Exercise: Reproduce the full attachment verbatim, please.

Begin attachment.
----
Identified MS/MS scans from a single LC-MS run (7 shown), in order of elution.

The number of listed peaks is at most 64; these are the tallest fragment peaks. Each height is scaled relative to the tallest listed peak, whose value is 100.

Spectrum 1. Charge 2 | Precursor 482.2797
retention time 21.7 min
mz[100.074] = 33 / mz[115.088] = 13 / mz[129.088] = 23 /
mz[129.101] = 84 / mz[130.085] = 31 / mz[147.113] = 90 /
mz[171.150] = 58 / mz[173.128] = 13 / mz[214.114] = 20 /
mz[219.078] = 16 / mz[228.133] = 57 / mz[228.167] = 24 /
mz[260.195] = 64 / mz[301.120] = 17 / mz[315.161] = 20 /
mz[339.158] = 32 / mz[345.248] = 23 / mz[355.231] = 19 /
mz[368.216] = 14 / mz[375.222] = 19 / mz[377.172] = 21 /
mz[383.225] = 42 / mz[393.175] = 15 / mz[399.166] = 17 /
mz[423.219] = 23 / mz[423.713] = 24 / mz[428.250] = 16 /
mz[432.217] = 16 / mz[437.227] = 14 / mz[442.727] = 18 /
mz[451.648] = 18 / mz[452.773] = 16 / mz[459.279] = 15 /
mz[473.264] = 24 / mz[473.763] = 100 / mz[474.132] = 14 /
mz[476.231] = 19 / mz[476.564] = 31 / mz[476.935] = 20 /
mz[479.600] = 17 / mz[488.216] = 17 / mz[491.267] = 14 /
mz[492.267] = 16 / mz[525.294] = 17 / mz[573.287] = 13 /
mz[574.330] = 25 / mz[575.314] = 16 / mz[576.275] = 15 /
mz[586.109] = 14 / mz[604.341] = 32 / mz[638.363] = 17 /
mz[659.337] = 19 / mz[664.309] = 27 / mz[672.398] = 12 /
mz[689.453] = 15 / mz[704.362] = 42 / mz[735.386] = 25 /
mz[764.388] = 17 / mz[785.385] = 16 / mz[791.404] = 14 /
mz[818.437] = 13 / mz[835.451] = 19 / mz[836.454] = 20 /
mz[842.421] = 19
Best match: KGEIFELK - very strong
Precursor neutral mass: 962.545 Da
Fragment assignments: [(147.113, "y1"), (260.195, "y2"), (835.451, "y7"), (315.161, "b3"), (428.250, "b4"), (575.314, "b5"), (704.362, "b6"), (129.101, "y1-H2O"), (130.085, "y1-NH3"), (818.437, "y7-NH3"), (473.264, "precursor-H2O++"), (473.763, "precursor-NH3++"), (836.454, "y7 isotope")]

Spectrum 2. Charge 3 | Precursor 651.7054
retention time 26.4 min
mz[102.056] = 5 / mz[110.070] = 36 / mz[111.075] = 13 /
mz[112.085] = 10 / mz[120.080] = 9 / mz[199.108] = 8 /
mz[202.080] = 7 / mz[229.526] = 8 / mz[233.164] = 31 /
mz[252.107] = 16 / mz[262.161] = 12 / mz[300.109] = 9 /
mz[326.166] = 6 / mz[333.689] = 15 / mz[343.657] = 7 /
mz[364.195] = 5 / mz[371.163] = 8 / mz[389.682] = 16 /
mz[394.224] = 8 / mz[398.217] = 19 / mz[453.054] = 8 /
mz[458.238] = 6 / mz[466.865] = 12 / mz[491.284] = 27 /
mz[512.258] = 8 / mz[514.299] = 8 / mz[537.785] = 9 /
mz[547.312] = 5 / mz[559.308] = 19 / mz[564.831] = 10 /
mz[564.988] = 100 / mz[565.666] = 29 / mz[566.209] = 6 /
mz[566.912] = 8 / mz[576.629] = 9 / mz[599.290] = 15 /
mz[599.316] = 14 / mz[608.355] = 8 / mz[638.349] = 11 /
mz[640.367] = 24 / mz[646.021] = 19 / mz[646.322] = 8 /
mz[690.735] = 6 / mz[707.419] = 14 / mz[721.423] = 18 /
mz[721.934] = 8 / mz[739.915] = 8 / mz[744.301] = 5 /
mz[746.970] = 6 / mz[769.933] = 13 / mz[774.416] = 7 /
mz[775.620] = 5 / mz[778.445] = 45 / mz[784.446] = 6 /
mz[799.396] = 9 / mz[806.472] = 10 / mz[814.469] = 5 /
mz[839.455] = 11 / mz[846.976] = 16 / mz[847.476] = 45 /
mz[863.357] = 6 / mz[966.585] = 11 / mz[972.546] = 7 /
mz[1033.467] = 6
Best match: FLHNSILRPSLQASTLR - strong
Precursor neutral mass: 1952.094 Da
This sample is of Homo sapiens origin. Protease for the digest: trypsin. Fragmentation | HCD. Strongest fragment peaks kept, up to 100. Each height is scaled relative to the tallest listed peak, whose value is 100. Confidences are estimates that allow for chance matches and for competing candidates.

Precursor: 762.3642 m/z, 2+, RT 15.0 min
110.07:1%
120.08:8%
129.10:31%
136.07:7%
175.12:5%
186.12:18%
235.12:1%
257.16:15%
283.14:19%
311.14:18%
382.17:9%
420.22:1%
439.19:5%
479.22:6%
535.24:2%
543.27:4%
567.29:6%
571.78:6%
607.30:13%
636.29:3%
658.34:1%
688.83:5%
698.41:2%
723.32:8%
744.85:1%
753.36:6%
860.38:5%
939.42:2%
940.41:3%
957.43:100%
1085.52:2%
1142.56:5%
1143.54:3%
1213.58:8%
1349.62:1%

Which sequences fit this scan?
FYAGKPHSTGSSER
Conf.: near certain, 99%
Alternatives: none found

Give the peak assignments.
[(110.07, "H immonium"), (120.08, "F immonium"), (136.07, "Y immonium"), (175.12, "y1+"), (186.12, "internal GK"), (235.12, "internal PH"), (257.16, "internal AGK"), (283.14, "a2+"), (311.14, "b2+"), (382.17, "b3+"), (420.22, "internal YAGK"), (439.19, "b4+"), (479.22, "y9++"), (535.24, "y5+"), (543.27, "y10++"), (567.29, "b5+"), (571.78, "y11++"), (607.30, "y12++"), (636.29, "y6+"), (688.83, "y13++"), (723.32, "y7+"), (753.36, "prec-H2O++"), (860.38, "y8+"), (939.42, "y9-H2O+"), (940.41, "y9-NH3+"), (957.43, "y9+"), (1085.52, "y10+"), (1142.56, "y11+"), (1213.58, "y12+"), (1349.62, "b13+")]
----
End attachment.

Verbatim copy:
Identified MS/MS scans from a single LC-MS run (7 shown), in order of elution.

The number of listed peaks is at most 64; these are the tallest fragment peaks. Each height is scaled relative to the tallest listed peak, whose value is 100.

Spectrum 1. Charge 2 | Precursor 482.2797
retention time 21.7 min
mz[100.074] = 33 / mz[115.088] = 13 / mz[129.088] = 23 /
mz[129.101] = 84 / mz[130.085] = 31 / mz[147.113] = 90 /
mz[171.150] = 58 / mz[173.128] = 13 / mz[214.114] = 20 /
mz[219.078] = 16 / mz[228.133] = 57 / mz[228.167] = 24 /
mz[260.195] = 64 / mz[301.120] = 17 / mz[315.161] = 20 /
mz[339.158] = 32 / mz[345.248] = 23 / mz[355.231] = 19 /
mz[368.216] = 14 / mz[375.222] = 19 / mz[377.172] = 21 /
mz[383.225] = 42 / mz[393.175] = 15 / mz[399.166] = 17 /
mz[423.219] = 23 / mz[423.713] = 24 / mz[428.250] = 16 /
mz[432.217] = 16 / mz[437.227] = 14 / mz[442.727] = 18 /
mz[451.648] = 18 / mz[452.773] = 16 / mz[459.279] = 15 /
mz[473.264] = 24 / mz[473.763] = 100 / mz[474.132] = 14 /
mz[476.231] = 19 / mz[476.564] = 31 / mz[476.935] = 20 /
mz[479.600] = 17 / mz[488.216] = 17 / mz[491.267] = 14 /
mz[492.267] = 16 / mz[525.294] = 17 / mz[573.287] = 13 /
mz[574.330] = 25 / mz[575.314] = 16 / mz[576.275] = 15 /
mz[586.109] = 14 / mz[604.341] = 32 / mz[638.363] = 17 /
mz[659.337] = 19 / mz[664.309] = 27 / mz[672.398] = 12 /
mz[689.453] = 15 / mz[704.362] = 42 / mz[735.386] = 25 /
mz[764.388] = 17 / mz[785.385] = 16 / mz[791.404] = 14 /
mz[818.437] = 13 / mz[835.451] = 19 / mz[836.454] = 20 /
mz[842.421] = 19
Best match: KGEIFELK - very strong
Precursor neutral mass: 962.545 Da
Fragment assignments: [(147.113, "y1"), (260.195, "y2"), (835.451, "y7"), (315.161, "b3"), (428.250, "b4"), (575.314, "b5"), (704.362, "b6"), (129.101, "y1-H2O"), (130.085, "y1-NH3"), (818.437, "y7-NH3"), (473.264, "precursor-H2O++"), (473.763, "precursor-NH3++"), (836.454, "y7 isotope")]

Spectrum 2. Charge 3 | Precursor 651.7054
retention time 26.4 min
mz[102.056] = 5 / mz[110.070] = 36 / mz[111.075] = 13 /
mz[112.085] = 10 / mz[120.080] = 9 / mz[199.108] = 8 /
mz[202.080] = 7 / mz[229.526] = 8 / mz[233.164] = 31 /
mz[252.107] = 16 / mz[262.161] = 12 / mz[300.109] = 9 /
mz[326.166] = 6 / mz[333.689] = 15 / mz[343.657] = 7 /
mz[364.195] = 5 / mz[371.163] = 8 / mz[389.682] = 16 /
mz[394.224] = 8 / mz[398.217] = 19 / mz[453.054] = 8 /
mz[458.238] = 6 / mz[466.865] = 12 / mz[491.284] = 27 /
mz[512.258] = 8 / mz[514.299] = 8 / mz[537.785] = 9 /
mz[547.312] = 5 / mz[559.308] = 19 / mz[564.831] = 10 /
mz[564.988] = 100 / mz[565.666] = 29 / mz[566.209] = 6 /
mz[566.912] = 8 / mz[576.629] = 9 / mz[599.290] = 15 /
mz[599.316] = 14 / mz[608.355] = 8 / mz[638.349] = 11 /
mz[640.367] = 24 / mz[646.021] = 19 / mz[646.322] = 8 /
mz[690.735] = 6 / mz[707.419] = 14 / mz[721.423] = 18 /
mz[721.934] = 8 / mz[739.915] = 8 / mz[744.301] = 5 /
mz[746.970] = 6 / mz[769.933] = 13 / mz[774.416] = 7 /
mz[775.620] = 5 / mz[778.445] = 45 / mz[784.446] = 6 /
mz[799.396] = 9 / mz[806.472] = 10 / mz[814.469] = 5 /
mz[839.455] = 11 / mz[846.976] = 16 / mz[847.476] = 45 /
mz[863.357] = 6 / mz[966.585] = 11 / mz[972.546] = 7 /
mz[1033.467] = 6
Best match: FLHNSILRPSLQASTLR - strong
Precursor neutral mass: 1952.094 Da
This sample is of Homo sapiens origin. Protease for the digest: trypsin. Fragmentation | HCD. Strongest fragment peaks kept, up to 100. Each height is scaled relative to the tallest listed peak, whose value is 100. Confidences are estimates that allow for chance matches and for competing candidates.

Precursor: 762.3642 m/z, 2+, RT 15.0 min
110.07:1%
120.08:8%
129.10:31%
136.07:7%
175.12:5%
186.12:18%
235.12:1%
257.16:15%
283.14:19%
311.14:18%
382.17:9%
420.22:1%
439.19:5%
479.22:6%
535.24:2%
543.27:4%
567.29:6%
571.78:6%
607.30:13%
636.29:3%
658.34:1%
688.83:5%
698.41:2%
723.32:8%
744.85:1%
753.36:6%
860.38:5%
939.42:2%
940.41:3%
957.43:100%
1085.52:2%
1142.56:5%
1143.54:3%
1213.58:8%
1349.62:1%

Which sequences fit this scan?
FYAGKPHSTGSSER
Conf.: near certain, 99%
Alternatives: none found

Give the peak assignments.
[(110.07, "H immonium"), (120.08, "F immonium"), (136.07, "Y immonium"), (175.12, "y1+"), (186.12, "internal GK"), (235.12, "internal PH"), (257.16, "internal AGK"), (283.14, "a2+"), (311.14, "b2+"), (382.17, "b3+"), (420.22, "internal YAGK"), (439.19, "b4+"), (479.22, "y9++"), (535.24, "y5+"), (543.27, "y10++"), (567.29, "b5+"), (571.78, "y11++"), (607.30, "y12++"), (636.29, "y6+"), (688.83, "y13++"), (723.32, "y7+"), (753.36, "prec-H2O++"), (860.38, "y8+"), (939.42, "y9-H2O+"), (940.41, "y9-NH3+"), (957.43, "y9+"), (1085.52, "y10+"), (1142.56, "y11+"), (1213.58, "y12+"), (1349.62, "b13+")]